cbmc found some huge bugs the testsuites were not able to find.
KLEE has similar status as Z3. Hugely popular, but rarely used in practice. Educational toys, or used in side-projects only.
But the capacity for achieving that is a function of the engine and how it integrates with the language. Similar to formal verification it's strongly computationally bound in practice, so the best results (e.g. more comprehensive coverage) are achieved when you structure your code in a way that components (functions, groups of functions, etc) can be symbolically executed individually; and when you can drop annotations in the code to narrow down value ranges that the engine can't determine itself within a reasonable amount of time. So in principle a symbolic execution engine could determine whether a page-table could be mangled, but in practice it probably wouldn't be able to definitively tell you one way or another if you simply tossed the entire FreeBSD kernel source code at such an engine.
I'm not particularly knowledgable in this space. I'm abstaining from giving a proper description of what symbolic execution actually is because I'll probably just confuse things. But I have used KLEE and even found bugs using it. It's a steep learning curve so once you get to the point where you can make use of KLEE much of the theory will begin to make sense even if you can't describe it properly ;) And if you've ever used formal verification systems, especially ones with strong language integration, things will make sense much earlier.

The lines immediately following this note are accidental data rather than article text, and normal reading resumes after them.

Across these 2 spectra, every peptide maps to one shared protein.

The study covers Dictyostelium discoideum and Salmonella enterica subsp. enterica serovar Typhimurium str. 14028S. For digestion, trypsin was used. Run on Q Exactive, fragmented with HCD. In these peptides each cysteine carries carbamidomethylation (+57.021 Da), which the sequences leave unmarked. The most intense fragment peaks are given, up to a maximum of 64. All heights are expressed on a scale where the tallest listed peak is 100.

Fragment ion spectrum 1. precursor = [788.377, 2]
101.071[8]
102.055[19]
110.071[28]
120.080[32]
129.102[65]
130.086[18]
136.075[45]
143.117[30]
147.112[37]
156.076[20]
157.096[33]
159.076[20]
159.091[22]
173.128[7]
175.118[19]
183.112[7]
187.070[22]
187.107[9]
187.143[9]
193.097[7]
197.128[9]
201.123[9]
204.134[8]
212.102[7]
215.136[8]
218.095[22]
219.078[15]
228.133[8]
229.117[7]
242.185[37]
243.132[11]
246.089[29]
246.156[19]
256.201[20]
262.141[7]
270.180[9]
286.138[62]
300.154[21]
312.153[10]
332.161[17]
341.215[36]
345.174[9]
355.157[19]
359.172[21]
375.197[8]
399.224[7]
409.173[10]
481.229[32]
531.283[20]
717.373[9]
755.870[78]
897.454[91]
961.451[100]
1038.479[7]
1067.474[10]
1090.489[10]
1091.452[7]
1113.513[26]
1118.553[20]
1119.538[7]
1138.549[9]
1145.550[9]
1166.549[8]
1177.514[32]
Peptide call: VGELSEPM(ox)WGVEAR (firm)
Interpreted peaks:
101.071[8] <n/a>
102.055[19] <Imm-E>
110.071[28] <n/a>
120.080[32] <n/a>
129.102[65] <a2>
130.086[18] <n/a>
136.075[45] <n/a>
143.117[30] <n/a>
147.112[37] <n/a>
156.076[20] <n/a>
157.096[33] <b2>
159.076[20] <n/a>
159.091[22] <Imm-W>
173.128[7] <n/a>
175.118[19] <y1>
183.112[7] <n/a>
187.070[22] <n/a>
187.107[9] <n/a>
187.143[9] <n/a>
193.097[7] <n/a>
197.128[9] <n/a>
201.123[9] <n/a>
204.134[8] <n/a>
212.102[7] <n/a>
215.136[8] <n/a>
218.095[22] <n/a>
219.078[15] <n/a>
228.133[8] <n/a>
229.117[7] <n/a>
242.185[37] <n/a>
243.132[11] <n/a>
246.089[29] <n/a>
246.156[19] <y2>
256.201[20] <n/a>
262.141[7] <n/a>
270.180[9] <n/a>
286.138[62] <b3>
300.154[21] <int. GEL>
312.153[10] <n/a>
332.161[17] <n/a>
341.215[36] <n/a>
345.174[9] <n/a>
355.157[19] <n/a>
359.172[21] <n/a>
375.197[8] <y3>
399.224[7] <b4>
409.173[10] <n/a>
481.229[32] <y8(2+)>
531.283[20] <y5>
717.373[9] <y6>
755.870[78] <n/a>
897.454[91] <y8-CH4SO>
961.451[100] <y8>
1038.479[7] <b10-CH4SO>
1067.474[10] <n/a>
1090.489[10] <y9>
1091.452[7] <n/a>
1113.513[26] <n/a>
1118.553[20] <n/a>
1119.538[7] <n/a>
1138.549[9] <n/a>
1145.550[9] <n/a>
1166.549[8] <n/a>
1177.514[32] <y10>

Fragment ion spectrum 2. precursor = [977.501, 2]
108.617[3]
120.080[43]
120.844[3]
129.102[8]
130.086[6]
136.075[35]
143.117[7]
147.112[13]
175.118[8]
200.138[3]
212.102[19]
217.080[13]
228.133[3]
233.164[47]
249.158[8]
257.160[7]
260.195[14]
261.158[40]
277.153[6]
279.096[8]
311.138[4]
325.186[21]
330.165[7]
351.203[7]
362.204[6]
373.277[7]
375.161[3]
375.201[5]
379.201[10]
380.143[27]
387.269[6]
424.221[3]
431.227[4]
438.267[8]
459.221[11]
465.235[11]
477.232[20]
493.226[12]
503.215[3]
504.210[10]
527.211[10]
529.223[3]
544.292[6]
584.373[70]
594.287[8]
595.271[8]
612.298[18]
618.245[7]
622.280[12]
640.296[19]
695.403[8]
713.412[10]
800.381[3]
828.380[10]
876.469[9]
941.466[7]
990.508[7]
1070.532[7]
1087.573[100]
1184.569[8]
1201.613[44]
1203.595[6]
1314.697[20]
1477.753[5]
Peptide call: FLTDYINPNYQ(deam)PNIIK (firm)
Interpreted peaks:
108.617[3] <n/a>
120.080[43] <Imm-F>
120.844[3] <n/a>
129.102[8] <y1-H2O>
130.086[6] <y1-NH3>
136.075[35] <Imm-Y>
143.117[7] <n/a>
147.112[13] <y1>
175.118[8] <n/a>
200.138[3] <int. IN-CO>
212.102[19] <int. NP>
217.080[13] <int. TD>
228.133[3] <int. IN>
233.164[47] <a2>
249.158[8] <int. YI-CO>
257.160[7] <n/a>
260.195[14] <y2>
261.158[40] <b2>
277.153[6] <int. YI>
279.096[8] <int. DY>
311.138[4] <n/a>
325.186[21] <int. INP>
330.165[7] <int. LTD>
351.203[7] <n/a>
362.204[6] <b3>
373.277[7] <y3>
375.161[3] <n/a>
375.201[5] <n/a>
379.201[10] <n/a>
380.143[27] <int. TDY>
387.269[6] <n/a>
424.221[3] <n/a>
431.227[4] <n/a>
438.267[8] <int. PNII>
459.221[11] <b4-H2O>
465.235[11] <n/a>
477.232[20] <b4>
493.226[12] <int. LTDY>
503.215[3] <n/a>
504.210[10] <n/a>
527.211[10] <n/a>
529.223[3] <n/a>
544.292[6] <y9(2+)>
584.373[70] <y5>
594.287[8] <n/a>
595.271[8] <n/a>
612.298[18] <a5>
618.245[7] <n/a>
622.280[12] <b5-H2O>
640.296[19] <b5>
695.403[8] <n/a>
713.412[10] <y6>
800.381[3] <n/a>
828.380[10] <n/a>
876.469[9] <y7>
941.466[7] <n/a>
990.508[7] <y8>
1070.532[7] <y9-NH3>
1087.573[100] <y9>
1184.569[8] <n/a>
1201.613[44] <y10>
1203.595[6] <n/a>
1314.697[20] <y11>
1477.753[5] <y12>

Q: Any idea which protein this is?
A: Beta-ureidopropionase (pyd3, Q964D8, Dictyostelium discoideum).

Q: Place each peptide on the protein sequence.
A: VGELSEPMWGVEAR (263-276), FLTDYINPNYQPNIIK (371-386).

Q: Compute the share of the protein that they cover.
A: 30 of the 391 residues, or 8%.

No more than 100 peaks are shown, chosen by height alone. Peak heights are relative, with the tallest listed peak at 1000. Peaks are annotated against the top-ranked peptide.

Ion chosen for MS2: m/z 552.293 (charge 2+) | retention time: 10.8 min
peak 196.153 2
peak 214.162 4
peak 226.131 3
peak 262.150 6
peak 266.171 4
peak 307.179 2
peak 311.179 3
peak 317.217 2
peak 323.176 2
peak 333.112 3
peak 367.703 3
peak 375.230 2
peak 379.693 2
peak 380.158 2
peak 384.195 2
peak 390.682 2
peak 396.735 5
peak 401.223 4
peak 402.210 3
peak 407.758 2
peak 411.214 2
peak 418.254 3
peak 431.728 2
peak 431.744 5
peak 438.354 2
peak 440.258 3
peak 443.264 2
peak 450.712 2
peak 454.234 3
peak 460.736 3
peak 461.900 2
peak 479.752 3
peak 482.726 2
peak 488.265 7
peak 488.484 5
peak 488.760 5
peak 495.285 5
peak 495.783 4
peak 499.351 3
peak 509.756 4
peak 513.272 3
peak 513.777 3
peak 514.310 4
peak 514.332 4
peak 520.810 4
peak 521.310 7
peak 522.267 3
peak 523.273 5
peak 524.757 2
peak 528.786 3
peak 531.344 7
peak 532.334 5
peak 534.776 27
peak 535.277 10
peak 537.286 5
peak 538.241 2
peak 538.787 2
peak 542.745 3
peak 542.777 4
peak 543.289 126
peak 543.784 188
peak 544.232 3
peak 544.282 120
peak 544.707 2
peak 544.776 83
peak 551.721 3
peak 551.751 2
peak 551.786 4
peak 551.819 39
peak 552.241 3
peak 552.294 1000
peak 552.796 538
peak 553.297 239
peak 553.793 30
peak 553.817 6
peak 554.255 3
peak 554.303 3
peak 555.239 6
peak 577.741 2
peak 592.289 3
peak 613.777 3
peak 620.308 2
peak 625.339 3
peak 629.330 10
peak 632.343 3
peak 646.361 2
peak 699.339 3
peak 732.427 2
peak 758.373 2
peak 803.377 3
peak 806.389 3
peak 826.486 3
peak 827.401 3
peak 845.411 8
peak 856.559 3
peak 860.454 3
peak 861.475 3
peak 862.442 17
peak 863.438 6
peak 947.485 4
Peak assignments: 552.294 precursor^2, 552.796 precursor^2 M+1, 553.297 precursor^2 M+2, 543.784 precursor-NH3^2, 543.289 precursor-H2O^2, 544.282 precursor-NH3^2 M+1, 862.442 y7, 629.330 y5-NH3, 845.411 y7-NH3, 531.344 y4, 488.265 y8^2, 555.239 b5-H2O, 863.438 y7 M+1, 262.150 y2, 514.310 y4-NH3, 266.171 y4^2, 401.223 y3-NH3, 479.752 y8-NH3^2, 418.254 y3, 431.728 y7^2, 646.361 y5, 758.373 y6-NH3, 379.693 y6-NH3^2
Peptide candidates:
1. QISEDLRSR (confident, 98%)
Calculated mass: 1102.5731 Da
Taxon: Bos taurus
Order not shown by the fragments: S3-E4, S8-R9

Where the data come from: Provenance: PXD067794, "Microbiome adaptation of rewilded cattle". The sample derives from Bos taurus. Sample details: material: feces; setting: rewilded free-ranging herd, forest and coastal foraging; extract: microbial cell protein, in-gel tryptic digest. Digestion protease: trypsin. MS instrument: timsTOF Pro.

I don't think there's a clean dividing line between symbolic execution and static analyzers. Some modern static analysis tests and optimizations in GCC and clang could be described as employing symbolic execution. A proper symbolic execution engine can just perform such tests more comprehensively, exploring much longer, deeper control flow paths with far greater state spaces.
In fairness, that's a big deal, especially when trying to port a large existing code base.
> A successor to the programming language B, C was originally developed at Bell Labs by Dennis Ritchie between 1972 and 1973 to construct utilities running on Unix.
> In 1972, Ritchie started to improve B, which resulted in creating a new language C.
The only alternative to it, besides improved static analyzers, is the ongoing work from CPU and OS vendors to bring hardware tagged memory into mainstream computing.
Isn't that actually kind of significant?
See here for more info (which transitively links to a tutorial of 3C's use): https://github.com/correctcomputation/checkedc-clang/blob/ma...
That really irks me. It's apparently a holdover from the days when papers were published in magazine-type journals which had an issue date. Putting a date on the paper made it clear how far behind the publisher was. Papers should now have dates on them.
Published in: 2020 IEEE Secure Development (SecDev)
Date of Conference: 28-30 Sept. 2020
Date Added to IEEE Xplore: 21 October 2020
It seems to me that the path of least resistance for memory safety in C-based OS kernels is to port them to a memory-safe C compiler and runtime.
Of course, if it's feasible to refactor existing C code like in the paper, this seems like a good path forward, vs trying to "start over" with whatever other checked language of choice you pick.
Compared to C++?